Focus on fairness in City inquest

By | Sport
The role of City subsidiaries in their finances have lead to an investigation as to whether FFP rules are being followed. credit@Etihad Stadium via Facebook

The loan of Frank Lampard to the Etihad stadium has been demonstrably beneficial on the field, with the former England midfielder’s seven goals leaving him the team’s third highest scorer. However, off the field the move has invited investigation into Manchester City’s financial structure by UEFA, who aim to preserve their authority and fairness within the sport.

Owned by the same parent company, City Football Group, the complexities surrounding the move has prompted greater examination of how Manchester City’s monetary structure might subvert Financial Fair Play (FFP) regulations, rules set in place in an effort to preserve and protect fairness and financial responsibility in football.

Impelled by the Lampard saga, UEFA have sought to protect the integrity of their FFP laws by exploring whether the establishment of two newly-installed subsidiary companies, City Football Marketing Ltd. and City Football Services Ltd., have allowed Manchester City to underreport outgoing cash flow for the 2013-14 fiscal year.

Having been fined £49 million last year as a result of FFP attention, City had appeared to heed their deterrents, halving their outgoings and seeming well on their way to a financially responsible level, concurrent with UEFA regulations. However, the revelation that City Football Group’s newly founded subsidiaries were running with operational costs of £36.7 million – including 135 members of staff supposedly shed from City’s wage bill who were simply moved laterally – and posting a combined deficit of £25.9 million, has called those figures into question and, pleasingly, prompted UEFA into action. With these facts suggesting that City Football Group might be altering the appearance of their finances to seem in line with the laws in place UEFA have been encouragingly resolute in their implementation of FFP by calling for City to assuage these concerns.

The ongoing investigation is of paramount importance to the future of football, in that the enforcement of FFP protects fairness and parity, monitors the fiduciary duty of care intrinsic to modern football and preserves the authoritative position of UEFA, which is only maintained through the enforcement of rules it sets in place. In the case of FFP, which aims to manage spending in a bid to rein in what President Michel Platini called “financial doping” and the creation of unsustainable debt, UEFA aim to ensure clubs spend within their means, while also promoting competitiveness in both domestic European contests by precluding teams from overspending and stockpiling players. In confirming that Manchester City are fulfilling the requirements of these rules UEFA reinforce their authority as a governing body, taking the initiative to implement their rulings and providing a strong example to other teams.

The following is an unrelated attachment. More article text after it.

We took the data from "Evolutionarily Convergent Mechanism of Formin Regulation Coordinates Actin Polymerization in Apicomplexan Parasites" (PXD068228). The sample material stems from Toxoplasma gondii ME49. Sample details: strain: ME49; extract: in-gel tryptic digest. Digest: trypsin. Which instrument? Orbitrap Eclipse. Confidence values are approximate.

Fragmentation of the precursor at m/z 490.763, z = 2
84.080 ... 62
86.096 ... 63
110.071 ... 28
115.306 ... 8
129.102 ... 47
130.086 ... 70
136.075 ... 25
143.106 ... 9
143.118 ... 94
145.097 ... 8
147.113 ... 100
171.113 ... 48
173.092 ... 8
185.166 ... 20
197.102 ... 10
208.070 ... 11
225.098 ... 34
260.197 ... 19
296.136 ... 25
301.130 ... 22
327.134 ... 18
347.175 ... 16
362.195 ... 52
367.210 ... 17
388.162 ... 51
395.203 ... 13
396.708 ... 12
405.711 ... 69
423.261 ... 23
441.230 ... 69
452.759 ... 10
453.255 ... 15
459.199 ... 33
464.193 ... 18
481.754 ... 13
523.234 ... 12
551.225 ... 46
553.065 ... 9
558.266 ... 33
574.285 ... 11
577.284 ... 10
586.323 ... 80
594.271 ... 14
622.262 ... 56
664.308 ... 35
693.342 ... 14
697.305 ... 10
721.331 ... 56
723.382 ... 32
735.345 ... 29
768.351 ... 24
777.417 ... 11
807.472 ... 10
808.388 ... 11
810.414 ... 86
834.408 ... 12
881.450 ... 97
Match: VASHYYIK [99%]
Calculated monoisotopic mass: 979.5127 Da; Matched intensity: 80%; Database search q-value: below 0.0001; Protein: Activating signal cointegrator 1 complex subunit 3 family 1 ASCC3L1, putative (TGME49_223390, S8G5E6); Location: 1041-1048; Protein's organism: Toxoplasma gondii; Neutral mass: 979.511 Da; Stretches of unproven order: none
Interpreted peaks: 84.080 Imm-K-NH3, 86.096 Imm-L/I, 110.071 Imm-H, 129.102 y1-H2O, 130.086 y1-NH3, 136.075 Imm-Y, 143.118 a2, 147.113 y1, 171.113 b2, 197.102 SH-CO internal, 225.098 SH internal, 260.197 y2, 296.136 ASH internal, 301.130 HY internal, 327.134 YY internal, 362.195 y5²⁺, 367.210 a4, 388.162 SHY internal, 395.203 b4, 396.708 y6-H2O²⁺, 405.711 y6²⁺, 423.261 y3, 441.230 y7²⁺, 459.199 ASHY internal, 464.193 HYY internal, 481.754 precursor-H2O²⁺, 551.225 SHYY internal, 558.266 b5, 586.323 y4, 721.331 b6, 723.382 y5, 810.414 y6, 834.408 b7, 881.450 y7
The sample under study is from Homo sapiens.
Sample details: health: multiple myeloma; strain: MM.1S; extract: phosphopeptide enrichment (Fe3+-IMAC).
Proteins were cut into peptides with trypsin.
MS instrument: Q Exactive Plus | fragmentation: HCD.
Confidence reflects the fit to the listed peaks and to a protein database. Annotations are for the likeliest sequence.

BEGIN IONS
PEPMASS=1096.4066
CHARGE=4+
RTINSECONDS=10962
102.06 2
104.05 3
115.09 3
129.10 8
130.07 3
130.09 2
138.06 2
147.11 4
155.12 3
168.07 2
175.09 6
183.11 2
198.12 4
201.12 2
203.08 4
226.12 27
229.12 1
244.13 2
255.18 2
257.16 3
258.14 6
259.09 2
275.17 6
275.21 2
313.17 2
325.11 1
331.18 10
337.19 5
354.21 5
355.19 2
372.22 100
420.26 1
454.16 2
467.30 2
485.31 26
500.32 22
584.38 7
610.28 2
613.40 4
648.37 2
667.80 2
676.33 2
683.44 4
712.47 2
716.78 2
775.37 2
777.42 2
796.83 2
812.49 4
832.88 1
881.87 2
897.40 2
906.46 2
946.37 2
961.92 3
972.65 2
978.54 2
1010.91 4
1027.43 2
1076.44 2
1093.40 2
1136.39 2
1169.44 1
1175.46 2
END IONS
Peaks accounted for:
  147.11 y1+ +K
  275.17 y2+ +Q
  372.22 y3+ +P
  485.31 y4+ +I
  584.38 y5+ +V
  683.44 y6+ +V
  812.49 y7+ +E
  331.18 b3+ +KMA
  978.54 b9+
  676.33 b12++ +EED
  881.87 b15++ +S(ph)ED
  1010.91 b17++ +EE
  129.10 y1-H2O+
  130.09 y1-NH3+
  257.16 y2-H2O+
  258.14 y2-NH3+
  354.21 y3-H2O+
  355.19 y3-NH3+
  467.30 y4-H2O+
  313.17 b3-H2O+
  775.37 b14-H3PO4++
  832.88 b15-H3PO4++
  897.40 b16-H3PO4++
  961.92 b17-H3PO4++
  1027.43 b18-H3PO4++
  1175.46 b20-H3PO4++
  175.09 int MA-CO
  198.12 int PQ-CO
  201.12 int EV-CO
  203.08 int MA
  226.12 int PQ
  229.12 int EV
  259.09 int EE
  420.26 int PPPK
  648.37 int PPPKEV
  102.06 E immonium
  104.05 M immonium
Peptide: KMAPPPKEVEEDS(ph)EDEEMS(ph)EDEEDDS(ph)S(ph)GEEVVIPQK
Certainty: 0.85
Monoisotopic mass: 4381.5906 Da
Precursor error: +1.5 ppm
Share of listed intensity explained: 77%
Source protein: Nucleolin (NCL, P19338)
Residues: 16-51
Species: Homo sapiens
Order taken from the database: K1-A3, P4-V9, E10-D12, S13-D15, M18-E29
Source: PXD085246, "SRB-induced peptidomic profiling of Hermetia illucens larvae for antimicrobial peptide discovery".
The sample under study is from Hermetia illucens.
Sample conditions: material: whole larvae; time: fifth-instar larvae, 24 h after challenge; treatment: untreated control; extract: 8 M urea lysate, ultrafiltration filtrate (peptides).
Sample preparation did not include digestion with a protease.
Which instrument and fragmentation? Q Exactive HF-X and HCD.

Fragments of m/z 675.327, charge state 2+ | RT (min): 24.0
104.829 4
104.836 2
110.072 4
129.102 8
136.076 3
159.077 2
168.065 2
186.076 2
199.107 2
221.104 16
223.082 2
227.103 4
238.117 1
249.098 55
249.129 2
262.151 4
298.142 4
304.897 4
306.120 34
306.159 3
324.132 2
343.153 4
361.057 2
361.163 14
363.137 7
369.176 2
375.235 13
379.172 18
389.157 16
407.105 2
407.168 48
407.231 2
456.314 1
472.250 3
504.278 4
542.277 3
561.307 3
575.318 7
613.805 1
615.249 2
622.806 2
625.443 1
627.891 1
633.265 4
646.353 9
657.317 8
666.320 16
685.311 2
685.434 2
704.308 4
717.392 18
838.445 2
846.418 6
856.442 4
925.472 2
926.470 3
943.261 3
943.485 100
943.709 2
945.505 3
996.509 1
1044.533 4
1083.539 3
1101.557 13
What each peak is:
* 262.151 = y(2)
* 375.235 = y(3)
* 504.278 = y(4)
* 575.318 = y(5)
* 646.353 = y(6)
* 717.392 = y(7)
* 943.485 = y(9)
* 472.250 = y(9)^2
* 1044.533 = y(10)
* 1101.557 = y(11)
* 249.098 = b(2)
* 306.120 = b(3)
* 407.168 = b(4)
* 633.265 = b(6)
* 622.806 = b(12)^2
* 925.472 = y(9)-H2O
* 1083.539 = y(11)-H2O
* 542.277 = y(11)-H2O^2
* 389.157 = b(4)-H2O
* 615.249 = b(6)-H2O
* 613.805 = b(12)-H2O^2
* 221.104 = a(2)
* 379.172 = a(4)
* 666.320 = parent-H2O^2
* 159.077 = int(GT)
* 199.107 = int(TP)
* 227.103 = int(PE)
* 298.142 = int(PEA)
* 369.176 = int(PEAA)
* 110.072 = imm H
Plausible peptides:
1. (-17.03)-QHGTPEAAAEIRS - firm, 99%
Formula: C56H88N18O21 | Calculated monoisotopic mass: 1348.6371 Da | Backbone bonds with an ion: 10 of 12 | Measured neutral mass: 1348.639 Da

Further questions around City’s expenditure are likely to arise with the arrival of Wilfried Bony from Swansea for £28 million. Owned by wealthy businessman and deputy Prime Minister of the United Arab Emirates Sheikh Mansour bin Zayed Al Nahyan, City has seen this season’s spending in the transfer market alone reaching a reported £83 million.

As the investigation into Manchester City’s finances continues, a unique opportunity presents itself for UEFA. In taking whatever action is ultimately deemed necessary, UEFA preserves fairness in football, presenting increased opportunities for more frugal sides by ensuring all spending is done manageably. In enforcing regulations that ensure financial responsibility UEFA protect the future of football teams whose fanbases are dependent on the actions of their owners. With the spectres of the likes of Leeds and Blackpool, whose overspending has seen them face significant monetary challenges, UEFA has realised and acted on the need to safeguard the longstanding institutions of football from overzealous and unrealistic spending.

In maintaining its own reputation as an authoritative entity, implementing its own rules and making certain they are followed, UEFA aims to preserve the integrity and the subsequent future of football.

How might football be productively aided by a potential UEFA ruling on Manchester City’s approach to FFP?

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